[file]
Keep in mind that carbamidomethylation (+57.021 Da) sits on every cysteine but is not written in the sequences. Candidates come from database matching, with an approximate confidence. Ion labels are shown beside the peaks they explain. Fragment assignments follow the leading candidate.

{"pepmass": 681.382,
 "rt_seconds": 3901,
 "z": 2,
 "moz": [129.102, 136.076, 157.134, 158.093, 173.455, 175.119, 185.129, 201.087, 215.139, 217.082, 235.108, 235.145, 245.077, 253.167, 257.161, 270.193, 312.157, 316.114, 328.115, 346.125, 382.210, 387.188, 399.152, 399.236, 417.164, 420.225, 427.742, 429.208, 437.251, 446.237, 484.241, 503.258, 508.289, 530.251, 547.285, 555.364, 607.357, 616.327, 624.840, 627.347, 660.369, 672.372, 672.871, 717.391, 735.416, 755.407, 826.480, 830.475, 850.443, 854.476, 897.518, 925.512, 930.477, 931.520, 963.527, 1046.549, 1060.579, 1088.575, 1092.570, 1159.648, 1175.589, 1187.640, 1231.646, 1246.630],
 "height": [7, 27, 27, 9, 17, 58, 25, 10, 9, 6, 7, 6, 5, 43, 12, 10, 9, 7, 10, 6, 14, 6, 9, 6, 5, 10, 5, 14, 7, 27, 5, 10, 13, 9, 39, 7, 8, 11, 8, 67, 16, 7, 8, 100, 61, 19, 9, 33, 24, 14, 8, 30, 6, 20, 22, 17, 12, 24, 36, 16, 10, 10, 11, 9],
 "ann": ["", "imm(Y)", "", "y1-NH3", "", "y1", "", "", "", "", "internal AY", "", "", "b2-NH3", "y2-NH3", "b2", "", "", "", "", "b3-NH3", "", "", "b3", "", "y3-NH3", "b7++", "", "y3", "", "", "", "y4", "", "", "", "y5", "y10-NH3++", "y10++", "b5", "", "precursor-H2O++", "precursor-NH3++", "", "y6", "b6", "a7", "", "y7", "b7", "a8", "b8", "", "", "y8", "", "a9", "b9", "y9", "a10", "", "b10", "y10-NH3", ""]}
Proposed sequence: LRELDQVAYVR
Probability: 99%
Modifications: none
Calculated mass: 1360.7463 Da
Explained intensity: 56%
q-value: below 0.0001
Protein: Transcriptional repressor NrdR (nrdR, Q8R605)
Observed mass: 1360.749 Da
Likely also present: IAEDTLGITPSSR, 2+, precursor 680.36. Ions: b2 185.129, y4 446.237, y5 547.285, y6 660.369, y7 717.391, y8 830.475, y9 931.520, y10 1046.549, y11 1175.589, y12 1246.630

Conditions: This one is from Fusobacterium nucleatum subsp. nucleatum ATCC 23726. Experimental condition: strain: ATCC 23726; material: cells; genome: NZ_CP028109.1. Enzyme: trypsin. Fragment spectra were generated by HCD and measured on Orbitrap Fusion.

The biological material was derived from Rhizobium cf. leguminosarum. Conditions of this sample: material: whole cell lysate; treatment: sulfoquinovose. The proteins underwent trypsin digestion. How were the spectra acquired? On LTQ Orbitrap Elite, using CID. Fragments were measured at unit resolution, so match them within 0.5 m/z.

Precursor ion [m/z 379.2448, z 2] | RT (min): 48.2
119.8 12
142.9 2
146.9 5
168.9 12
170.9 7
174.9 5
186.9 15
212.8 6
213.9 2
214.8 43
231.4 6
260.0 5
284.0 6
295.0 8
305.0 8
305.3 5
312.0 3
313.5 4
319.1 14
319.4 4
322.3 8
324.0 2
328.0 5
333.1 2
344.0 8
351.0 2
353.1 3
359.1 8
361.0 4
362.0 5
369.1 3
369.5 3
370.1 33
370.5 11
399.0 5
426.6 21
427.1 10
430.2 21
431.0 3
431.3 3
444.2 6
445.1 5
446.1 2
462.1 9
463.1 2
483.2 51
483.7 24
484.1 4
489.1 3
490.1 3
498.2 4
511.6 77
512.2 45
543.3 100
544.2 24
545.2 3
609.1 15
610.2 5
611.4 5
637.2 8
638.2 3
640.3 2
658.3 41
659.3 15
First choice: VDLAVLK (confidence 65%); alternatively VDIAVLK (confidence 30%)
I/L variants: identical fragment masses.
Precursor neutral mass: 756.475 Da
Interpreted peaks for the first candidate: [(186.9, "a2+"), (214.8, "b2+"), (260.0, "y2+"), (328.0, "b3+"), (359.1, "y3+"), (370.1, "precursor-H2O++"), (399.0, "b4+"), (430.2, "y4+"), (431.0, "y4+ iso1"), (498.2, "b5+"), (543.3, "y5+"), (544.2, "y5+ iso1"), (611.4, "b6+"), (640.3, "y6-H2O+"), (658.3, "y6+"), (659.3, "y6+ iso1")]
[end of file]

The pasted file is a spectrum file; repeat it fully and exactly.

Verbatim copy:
Keep in mind that carbamidomethylation (+57.021 Da) sits on every cysteine but is not written in the sequences. Candidates come from database matching, with an approximate confidence. Ion labels are shown beside the peaks they explain. Fragment assignments follow the leading candidate.

{"pepmass": 681.382,
 "rt_seconds": 3901,
 "z": 2,
 "moz": [129.102, 136.076, 157.134, 158.093, 173.455, 175.119, 185.129, 201.087, 215.139, 217.082, 235.108, 235.145, 245.077, 253.167, 257.161, 270.193, 312.157, 316.114, 328.115, 346.125, 382.210, 387.188, 399.152, 399.236, 417.164, 420.225, 427.742, 429.208, 437.251, 446.237, 484.241, 503.258, 508.289, 530.251, 547.285, 555.364, 607.357, 616.327, 624.840, 627.347, 660.369, 672.372, 672.871, 717.391, 735.416, 755.407, 826.480, 830.475, 850.443, 854.476, 897.518, 925.512, 930.477, 931.520, 963.527, 1046.549, 1060.579, 1088.575, 1092.570, 1159.648, 1175.589, 1187.640, 1231.646, 1246.630],
 "height": [7, 27, 27, 9, 17, 58, 25, 10, 9, 6, 7, 6, 5, 43, 12, 10, 9, 7, 10, 6, 14, 6, 9, 6, 5, 10, 5, 14, 7, 27, 5, 10, 13, 9, 39, 7, 8, 11, 8, 67, 16, 7, 8, 100, 61, 19, 9, 33, 24, 14, 8, 30, 6, 20, 22, 17, 12, 24, 36, 16, 10, 10, 11, 9],
 "ann": ["", "imm(Y)", "", "y1-NH3", "", "y1", "", "", "", "", "internal AY", "", "", "b2-NH3", "y2-NH3", "b2", "", "", "", "", "b3-NH3", "", "", "b3", "", "y3-NH3", "b7++", "", "y3", "", "", "", "y4", "", "", "", "y5", "y10-NH3++", "y10++", "b5", "", "precursor-H2O++", "precursor-NH3++", "", "y6", "b6", "a7", "", "y7", "b7", "a8", "b8", "", "", "y8", "", "a9", "b9", "y9", "a10", "", "b10", "y10-NH3", ""]}
Proposed sequence: LRELDQVAYVR
Probability: 99%
Modifications: none
Calculated mass: 1360.7463 Da
Explained intensity: 56%
q-value: below 0.0001
Protein: Transcriptional repressor NrdR (nrdR, Q8R605)
Observed mass: 1360.749 Da
Likely also present: IAEDTLGITPSSR, 2+, precursor 680.36. Ions: b2 185.129, y4 446.237, y5 547.285, y6 660.369, y7 717.391, y8 830.475, y9 931.520, y10 1046.549, y11 1175.589, y12 1246.630

Conditions: This one is from Fusobacterium nucleatum subsp. nucleatum ATCC 23726. Experimental condition: strain: ATCC 23726; material: cells; genome: NZ_CP028109.1. Enzyme: trypsin. Fragment spectra were generated by HCD and measured on Orbitrap Fusion.

The biological material was derived from Rhizobium cf. leguminosarum. Conditions of this sample: material: whole cell lysate; treatment: sulfoquinovose. The proteins underwent trypsin digestion. How were the spectra acquired? On LTQ Orbitrap Elite, using CID. Fragments were measured at unit resolution, so match them within 0.5 m/z.

Precursor ion [m/z 379.2448, z 2] | RT (min): 48.2
119.8 12
142.9 2
146.9 5
168.9 12
170.9 7
174.9 5
186.9 15
212.8 6
213.9 2
214.8 43
231.4 6
260.0 5
284.0 6
295.0 8
305.0 8
305.3 5
312.0 3
313.5 4
319.1 14
319.4 4
322.3 8
324.0 2
328.0 5
333.1 2
344.0 8
351.0 2
353.1 3
359.1 8
361.0 4
362.0 5
369.1 3
369.5 3
370.1 33
370.5 11
399.0 5
426.6 21
427.1 10
430.2 21
431.0 3
431.3 3
444.2 6
445.1 5
446.1 2
462.1 9
463.1 2
483.2 51
483.7 24
484.1 4
489.1 3
490.1 3
498.2 4
511.6 77
512.2 45
543.3 100
544.2 24
545.2 3
609.1 15
610.2 5
611.4 5
637.2 8
638.2 3
640.3 2
658.3 41
659.3 15
First choice: VDLAVLK (confidence 65%); alternatively VDIAVLK (confidence 30%)
I/L variants: identical fragment masses.
Precursor neutral mass: 756.475 Da
Interpreted peaks for the first candidate: [(186.9, "a2+"), (214.8, "b2+"), (260.0, "y2+"), (328.0, "b3+"), (359.1, "y3+"), (370.1, "precursor-H2O++"), (399.0, "b4+"), (430.2, "y4+"), (431.0, "y4+ iso1"), (498.2, "b5+"), (543.3, "y5+"), (544.2, "y5+ iso1"), (611.4, "b6+"), (640.3, "y6-H2O+"), (658.3, "y6+"), (659.3, "y6+ iso1")]